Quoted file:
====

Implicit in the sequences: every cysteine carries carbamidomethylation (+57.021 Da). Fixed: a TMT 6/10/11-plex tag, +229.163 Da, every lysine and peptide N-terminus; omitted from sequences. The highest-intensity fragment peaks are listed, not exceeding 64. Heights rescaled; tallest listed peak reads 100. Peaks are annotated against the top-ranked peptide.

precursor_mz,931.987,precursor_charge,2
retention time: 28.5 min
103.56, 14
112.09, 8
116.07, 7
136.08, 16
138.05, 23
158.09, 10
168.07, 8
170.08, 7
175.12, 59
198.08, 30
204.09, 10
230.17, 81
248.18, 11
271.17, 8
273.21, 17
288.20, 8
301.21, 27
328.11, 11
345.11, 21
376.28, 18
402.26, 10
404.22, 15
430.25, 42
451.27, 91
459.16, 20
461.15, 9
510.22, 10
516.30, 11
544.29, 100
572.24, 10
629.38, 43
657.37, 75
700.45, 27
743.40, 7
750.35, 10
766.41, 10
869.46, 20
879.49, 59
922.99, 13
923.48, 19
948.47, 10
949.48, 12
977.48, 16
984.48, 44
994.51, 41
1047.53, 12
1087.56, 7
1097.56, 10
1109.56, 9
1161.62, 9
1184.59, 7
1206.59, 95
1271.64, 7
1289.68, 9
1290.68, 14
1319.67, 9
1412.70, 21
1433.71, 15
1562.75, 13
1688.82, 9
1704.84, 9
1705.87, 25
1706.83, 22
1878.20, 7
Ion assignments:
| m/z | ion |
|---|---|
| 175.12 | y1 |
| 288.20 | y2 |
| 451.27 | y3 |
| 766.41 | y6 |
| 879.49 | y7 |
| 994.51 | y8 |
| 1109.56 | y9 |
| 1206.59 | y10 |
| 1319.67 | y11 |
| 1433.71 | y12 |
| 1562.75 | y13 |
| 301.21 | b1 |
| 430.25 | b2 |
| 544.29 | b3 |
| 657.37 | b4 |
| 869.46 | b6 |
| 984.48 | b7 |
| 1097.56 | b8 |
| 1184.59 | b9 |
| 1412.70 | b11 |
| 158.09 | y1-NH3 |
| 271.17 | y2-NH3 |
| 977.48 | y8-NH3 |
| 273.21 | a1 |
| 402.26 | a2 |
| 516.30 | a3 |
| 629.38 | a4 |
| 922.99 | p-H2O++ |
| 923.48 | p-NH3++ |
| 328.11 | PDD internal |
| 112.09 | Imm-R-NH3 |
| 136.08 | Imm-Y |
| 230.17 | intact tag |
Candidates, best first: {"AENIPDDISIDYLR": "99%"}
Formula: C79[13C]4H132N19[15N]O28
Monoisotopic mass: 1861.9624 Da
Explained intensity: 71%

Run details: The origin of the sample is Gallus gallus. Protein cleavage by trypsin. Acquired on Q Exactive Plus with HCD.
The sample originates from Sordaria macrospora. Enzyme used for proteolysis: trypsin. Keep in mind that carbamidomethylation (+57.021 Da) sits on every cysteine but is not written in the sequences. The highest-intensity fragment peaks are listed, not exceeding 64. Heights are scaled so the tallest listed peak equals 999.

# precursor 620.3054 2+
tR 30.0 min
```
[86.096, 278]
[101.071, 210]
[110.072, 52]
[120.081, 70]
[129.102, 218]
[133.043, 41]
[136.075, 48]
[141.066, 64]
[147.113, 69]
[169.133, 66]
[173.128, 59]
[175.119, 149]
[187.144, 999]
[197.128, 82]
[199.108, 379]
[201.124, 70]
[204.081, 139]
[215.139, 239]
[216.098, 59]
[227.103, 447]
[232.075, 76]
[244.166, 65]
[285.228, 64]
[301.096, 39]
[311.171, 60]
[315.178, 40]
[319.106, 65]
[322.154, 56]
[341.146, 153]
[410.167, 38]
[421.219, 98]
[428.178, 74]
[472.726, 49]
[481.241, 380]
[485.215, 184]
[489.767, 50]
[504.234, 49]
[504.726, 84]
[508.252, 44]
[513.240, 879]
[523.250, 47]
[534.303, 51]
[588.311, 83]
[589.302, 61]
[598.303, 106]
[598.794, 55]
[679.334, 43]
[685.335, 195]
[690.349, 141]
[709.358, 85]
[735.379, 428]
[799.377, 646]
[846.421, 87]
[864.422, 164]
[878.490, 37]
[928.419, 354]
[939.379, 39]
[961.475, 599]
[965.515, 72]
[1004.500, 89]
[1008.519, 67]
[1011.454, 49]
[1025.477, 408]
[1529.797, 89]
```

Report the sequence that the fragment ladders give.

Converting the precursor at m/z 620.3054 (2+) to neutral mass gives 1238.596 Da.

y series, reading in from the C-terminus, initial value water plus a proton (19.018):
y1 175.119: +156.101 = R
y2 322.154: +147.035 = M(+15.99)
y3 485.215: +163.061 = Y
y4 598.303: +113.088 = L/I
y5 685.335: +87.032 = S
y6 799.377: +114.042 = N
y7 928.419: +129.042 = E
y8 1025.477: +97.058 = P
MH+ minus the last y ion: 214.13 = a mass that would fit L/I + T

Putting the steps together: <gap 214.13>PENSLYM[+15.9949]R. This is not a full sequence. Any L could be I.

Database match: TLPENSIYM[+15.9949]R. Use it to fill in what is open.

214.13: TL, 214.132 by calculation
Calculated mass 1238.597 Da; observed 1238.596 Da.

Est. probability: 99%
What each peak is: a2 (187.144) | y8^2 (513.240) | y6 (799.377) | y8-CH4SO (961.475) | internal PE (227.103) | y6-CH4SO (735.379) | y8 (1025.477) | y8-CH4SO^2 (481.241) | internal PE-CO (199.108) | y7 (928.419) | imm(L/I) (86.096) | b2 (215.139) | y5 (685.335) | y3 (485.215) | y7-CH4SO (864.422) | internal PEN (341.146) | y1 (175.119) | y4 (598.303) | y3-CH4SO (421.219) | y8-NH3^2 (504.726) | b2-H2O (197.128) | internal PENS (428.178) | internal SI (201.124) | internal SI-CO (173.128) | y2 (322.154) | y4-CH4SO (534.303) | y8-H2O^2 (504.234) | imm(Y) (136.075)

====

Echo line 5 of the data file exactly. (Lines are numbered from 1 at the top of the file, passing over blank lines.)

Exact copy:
112.09, 8